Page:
In October of this year, I was fortunate enough to be selected to speak at the British Columbia Principals and Vice Principals Association “Connecting Leaders Conference”. I presented a piece called “Restructuring (not Remortgaging) to Improve Student Achievement” (mostly encapsulated in one of my earlier blogs here). While it was not my first time presenting in front of a large group, I found the whole process incredibly invigorating–I did my best to prepare something that people could walk from with concrete ideas about creating time for people to collaborate in concert with an intervention system for students and a spark to go out there and do it. The presentation was about an hour long, I received some applause and a few positive comments at the end, and as quickly as it began, it was done. I hoped people go something out of it, but I wasn’t really sure.
Today, my mail came to my office, and there was a package for me from the BCPVPA. In the envelope were the feedback forms that people had filled out about my presentation. I was shocked–I had actually forgotten that they had been done. I got very excited to find out what ‘the verdict’ was. Did people get something out of my presentation? Did I make it relevant to them? Was it what they expected? Did I check for understanding, and allow people enough time to interact, dialogue and discuss?
I sat there for 15 minutes and scanned through the evaluation sheets. It was fascinating! While people were extraordinarily kind and hoped that I would present again, I realized a few things–I didn’t give people enough time to ask questions at the end, and I should have allowed a bit more time to interact with eachother. I only had an hour, but I should have made more of an attempt to carve out a few more moments for people to synthesize their thoughts. An hour later, I picked them up again for a couple minutes. And then it hit me.
I really enjoyed getting feedback.
Last night on #edchat, giving effective feedback to students was the topic. In my role as Principal, I don’t get as many opportunities as I would like to give students specific feedback about their learning. However, I realize that our teachers need to get more feedback. Not only from me, but from their students! I blogged a while ago about an outstanding book called called “Visible Learning”, by John Hattie, a compilation of more than 800 meta-analyses of different factors that influence student achievement. Teachers seeking formative feedback ranks as #3 of 138 different factors, with an effect of 0.9 (very high) over nearly 4000 students in 38 studies. Teachers being purposeful to innovations in that they are looking to see “what works” and “why it works” as well as looking for reasons why students do not do well lead to improvement in instruction and student achievement.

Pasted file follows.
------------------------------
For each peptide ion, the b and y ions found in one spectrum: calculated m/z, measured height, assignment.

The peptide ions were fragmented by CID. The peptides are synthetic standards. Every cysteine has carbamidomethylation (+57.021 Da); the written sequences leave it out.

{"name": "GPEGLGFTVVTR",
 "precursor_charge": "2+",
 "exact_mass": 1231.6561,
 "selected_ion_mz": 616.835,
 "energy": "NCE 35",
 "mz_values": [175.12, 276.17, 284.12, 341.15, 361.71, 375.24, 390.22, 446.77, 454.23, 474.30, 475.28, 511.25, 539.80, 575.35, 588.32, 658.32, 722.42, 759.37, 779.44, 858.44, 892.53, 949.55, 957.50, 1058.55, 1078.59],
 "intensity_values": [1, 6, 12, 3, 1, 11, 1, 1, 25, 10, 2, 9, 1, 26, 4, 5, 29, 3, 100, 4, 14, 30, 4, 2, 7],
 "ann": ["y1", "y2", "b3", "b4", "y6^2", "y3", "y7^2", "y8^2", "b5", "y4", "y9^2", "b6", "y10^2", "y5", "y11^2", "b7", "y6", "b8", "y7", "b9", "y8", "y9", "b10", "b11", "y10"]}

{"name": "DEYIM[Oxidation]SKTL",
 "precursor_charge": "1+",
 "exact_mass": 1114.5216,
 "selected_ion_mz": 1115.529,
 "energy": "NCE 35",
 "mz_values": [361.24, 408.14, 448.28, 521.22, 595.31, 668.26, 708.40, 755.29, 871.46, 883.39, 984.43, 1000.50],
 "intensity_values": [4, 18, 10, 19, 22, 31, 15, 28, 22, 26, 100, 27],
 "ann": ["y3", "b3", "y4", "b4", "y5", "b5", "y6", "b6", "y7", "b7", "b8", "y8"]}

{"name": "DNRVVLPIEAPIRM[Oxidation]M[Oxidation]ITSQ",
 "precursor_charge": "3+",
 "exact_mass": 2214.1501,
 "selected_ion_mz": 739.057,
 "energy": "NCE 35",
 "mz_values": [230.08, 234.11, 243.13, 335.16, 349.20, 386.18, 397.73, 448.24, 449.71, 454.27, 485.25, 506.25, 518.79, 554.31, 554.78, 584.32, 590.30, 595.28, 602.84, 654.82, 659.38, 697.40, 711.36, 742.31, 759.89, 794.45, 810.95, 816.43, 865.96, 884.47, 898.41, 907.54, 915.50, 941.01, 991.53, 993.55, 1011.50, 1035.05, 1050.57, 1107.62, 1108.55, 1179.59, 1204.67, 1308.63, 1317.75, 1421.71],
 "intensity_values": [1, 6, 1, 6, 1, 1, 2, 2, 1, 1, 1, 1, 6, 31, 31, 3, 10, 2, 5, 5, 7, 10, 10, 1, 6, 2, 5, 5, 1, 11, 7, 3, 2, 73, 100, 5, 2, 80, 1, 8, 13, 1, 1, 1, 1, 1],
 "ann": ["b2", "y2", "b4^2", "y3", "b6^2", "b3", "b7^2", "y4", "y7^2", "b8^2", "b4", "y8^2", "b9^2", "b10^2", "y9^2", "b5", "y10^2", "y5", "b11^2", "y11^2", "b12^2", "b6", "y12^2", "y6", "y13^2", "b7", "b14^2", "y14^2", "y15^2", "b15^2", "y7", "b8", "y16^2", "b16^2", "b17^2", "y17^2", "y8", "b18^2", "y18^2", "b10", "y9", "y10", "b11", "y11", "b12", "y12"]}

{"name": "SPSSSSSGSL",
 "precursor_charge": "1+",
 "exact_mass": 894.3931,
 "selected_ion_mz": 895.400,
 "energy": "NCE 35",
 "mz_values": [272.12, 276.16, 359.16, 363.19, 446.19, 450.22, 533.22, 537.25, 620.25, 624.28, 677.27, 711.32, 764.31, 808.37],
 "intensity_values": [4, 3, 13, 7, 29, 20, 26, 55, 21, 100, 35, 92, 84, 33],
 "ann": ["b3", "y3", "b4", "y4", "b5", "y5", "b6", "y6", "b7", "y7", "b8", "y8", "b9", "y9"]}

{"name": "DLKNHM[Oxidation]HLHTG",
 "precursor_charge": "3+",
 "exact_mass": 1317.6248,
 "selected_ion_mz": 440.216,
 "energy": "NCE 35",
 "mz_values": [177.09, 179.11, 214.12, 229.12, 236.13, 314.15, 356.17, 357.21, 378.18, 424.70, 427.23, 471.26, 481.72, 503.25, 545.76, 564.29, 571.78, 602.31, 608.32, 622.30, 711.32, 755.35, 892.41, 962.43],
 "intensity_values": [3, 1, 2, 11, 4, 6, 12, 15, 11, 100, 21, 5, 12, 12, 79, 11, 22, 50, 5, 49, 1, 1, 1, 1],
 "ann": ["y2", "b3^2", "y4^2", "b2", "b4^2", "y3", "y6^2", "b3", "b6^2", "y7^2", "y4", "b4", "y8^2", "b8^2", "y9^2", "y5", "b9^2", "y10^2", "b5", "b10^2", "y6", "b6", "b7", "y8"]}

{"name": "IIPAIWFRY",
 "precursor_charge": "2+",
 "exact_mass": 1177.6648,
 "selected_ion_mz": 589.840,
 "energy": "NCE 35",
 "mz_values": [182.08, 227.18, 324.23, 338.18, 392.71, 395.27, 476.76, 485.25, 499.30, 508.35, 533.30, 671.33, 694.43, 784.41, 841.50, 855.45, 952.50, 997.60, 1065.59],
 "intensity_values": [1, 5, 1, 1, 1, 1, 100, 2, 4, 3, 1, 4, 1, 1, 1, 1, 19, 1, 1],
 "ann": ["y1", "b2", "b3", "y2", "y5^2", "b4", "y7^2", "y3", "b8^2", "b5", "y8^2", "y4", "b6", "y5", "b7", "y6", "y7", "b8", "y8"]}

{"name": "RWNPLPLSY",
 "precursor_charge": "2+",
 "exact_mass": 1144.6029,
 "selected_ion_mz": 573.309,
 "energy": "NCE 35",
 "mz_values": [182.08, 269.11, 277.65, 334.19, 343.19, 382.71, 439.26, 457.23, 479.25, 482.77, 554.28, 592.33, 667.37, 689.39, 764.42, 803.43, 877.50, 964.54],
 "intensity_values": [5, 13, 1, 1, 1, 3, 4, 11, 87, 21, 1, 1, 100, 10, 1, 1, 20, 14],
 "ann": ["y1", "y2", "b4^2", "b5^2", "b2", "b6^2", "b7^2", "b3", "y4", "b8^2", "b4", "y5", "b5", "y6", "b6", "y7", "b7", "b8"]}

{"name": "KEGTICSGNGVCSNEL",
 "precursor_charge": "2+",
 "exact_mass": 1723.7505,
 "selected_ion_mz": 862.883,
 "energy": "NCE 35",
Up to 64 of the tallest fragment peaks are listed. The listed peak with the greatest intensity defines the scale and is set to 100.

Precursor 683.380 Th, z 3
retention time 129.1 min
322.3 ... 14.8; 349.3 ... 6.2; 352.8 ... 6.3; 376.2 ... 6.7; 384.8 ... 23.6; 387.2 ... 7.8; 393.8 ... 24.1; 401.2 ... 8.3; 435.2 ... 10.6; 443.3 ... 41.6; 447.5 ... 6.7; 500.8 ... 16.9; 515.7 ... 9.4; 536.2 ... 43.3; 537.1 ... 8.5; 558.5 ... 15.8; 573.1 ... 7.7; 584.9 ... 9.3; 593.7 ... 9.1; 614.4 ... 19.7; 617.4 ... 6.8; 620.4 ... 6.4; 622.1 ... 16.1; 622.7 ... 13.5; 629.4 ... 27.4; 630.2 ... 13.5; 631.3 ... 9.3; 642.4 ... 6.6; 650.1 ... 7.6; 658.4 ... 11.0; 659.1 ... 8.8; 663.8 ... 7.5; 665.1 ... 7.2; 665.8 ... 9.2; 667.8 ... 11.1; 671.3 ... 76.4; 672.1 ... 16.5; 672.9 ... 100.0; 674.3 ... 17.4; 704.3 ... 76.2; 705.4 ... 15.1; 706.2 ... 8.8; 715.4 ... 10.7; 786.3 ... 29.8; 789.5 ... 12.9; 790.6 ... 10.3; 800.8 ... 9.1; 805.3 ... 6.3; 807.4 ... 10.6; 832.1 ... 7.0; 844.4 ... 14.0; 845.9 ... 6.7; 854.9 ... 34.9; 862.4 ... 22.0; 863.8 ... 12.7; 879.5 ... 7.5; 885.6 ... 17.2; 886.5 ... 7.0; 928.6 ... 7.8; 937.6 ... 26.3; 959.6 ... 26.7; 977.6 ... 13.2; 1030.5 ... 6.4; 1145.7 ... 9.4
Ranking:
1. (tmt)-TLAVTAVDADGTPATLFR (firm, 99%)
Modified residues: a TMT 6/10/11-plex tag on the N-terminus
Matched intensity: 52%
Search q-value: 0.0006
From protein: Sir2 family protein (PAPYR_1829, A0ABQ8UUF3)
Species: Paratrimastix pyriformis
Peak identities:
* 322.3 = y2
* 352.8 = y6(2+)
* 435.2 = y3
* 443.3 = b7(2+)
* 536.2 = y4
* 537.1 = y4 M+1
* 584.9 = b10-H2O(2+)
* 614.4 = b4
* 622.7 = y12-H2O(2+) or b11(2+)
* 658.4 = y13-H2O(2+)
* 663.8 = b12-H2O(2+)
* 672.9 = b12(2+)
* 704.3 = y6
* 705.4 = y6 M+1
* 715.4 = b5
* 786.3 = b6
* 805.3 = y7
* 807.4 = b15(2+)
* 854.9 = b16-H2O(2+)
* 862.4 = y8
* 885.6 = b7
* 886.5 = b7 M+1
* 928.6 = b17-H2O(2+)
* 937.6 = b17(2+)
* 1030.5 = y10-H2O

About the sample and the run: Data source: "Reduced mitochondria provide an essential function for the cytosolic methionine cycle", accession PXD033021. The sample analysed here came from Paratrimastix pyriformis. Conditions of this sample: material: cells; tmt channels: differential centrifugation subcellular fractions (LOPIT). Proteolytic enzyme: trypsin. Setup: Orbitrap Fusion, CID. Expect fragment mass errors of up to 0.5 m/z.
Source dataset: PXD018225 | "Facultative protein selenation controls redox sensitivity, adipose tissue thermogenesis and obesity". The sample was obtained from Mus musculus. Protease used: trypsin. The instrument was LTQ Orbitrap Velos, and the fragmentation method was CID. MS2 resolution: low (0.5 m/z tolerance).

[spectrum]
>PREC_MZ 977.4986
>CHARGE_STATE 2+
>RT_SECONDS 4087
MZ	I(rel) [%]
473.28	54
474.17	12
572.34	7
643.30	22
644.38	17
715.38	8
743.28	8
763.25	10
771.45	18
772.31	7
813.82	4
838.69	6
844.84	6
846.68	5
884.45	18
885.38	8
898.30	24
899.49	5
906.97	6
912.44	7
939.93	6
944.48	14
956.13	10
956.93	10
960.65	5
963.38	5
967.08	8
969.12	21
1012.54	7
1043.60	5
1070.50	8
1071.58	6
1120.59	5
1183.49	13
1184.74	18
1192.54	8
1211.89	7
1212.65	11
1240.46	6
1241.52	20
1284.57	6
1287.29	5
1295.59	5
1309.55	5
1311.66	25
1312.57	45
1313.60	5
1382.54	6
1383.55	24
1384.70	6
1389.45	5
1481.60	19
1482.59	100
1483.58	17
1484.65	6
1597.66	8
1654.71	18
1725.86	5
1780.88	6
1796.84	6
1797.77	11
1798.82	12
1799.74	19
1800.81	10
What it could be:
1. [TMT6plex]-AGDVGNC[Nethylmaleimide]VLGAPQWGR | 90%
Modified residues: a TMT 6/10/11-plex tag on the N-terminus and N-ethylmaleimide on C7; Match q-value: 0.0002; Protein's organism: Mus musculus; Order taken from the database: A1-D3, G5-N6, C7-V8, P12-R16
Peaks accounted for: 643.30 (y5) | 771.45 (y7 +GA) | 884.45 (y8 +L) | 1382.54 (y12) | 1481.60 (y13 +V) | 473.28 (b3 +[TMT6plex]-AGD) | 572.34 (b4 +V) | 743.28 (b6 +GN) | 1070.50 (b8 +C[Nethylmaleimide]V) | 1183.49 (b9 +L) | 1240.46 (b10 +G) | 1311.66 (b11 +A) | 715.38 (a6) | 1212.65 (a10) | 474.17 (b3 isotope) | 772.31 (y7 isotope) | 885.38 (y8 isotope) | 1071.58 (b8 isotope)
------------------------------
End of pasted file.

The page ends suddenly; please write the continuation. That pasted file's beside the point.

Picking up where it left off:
But how do we encourage educators (and I include administrators with teachers here) to actively seek out feedback from those who are learning with and from them? A couple of ideas:
- From an administrator’s perspective, I tried something last June: I had ‘exit interviews’ with each of our 80 teachers. I gave them a couple of guiding questions a few days in advance that would serve as conversation starters, but the discussion was mostly free-flowing. It was extremely time consuming, incredibly humbling in some cases, a few “ouch”s in others, but it was the most valuable thing that I have done as an administrator. I believe it made me better at what I do, and I feel that this year has been incredibly rewarding because I have a clearer sense of where people are at.
- From a teacher’s perspective, Brad Epp, one of our outstanding Math teachers, created a unit by unit assessment sheet as well as a student-survey that he gives at the end of his course. These have been picked up by a number of our staff members who are hungry for feedback from their students, and they are adapting to the needs of their learners as a result.
I know that my PLN will have dozens of other ideas that will inspire educators to be hungry for feedback. If you have some thoughts, please include them.
I say let’s inspire people to be hungry for feedback, support them with mechanisms to get it and interpret it, and encourage them to act upon it.
Let’s Feed ‘Em!